Lord Grocott: My Lords, it is precisely the same issue. This is about whether the election should be every four years or five years-I am happy to accept that there may be failings in the wording of the amendment-but the principle is exactly the same: it is to enable the electorate to choose between whether the term of a Parliament should be five years or four years.
Lord Butler of Brockwell: Thank you. That makes my point. It has been argued that the merit of a four-year term is that it gives the electorate more ability to hold the Government to account because they can do so more frequently. People like us and experts on government argue about what is good for the people and what the people want. If this was put to a referendum, I doubt whether there would be popular support for four-year rather than five-year terms. Elections are not very popular in this country; people do not like having their television dominated by politics for five or six weeks at a time. One of the arguments in favour of a four-year term is that we are giving the public what we think they ought to want, but I doubt they want it themselves.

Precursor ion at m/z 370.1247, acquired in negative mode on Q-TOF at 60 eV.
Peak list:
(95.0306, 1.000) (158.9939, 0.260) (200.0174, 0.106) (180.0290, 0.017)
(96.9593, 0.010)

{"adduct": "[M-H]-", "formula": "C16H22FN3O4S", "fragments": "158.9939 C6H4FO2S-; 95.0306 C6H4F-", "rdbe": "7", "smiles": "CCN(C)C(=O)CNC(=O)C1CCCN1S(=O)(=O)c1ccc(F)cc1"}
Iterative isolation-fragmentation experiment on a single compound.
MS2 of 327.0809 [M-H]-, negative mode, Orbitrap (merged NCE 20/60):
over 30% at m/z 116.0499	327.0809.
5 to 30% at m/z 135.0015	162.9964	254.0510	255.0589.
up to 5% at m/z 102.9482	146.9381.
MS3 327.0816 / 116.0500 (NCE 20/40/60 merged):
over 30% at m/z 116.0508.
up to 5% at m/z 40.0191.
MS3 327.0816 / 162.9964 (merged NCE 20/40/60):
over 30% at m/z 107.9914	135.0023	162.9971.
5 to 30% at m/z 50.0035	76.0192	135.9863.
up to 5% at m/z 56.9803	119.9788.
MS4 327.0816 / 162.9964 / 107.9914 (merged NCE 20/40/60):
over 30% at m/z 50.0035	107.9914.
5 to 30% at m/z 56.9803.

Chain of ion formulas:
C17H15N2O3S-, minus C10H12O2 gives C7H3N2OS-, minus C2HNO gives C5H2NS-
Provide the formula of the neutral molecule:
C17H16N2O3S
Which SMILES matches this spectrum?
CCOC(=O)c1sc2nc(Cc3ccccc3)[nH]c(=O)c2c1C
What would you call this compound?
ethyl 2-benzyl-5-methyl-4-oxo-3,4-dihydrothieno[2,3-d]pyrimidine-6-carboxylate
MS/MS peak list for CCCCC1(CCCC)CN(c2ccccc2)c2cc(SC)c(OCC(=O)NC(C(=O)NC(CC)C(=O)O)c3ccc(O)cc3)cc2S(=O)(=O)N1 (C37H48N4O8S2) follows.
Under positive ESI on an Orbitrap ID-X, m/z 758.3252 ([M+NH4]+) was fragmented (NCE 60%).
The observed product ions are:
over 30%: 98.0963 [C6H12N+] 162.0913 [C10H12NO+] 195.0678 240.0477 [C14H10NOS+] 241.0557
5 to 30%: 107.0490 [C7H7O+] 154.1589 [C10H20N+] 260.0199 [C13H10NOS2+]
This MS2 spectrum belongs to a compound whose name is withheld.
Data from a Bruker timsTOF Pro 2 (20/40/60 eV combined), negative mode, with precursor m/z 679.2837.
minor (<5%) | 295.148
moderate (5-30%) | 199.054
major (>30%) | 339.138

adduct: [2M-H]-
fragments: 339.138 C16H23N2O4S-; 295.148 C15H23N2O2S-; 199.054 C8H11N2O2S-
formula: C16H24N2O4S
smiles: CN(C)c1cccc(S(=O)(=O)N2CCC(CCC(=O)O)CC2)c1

The Advocate-General for Scotland (Lord Wallace of Tankerness): My Lords, I thank the noble and learned Lord, Lord Falconer of Thoroton, for introducing the amendment. It has given rise to considerable debate in all parts of the House and a number of important and interesting arguments have been put for and against. The duration of the parliamentary term proposed in the Bill has been discussed not only at Second Reading but in some of the earlier amendments we debated on the first day in Committee. It has also been debated in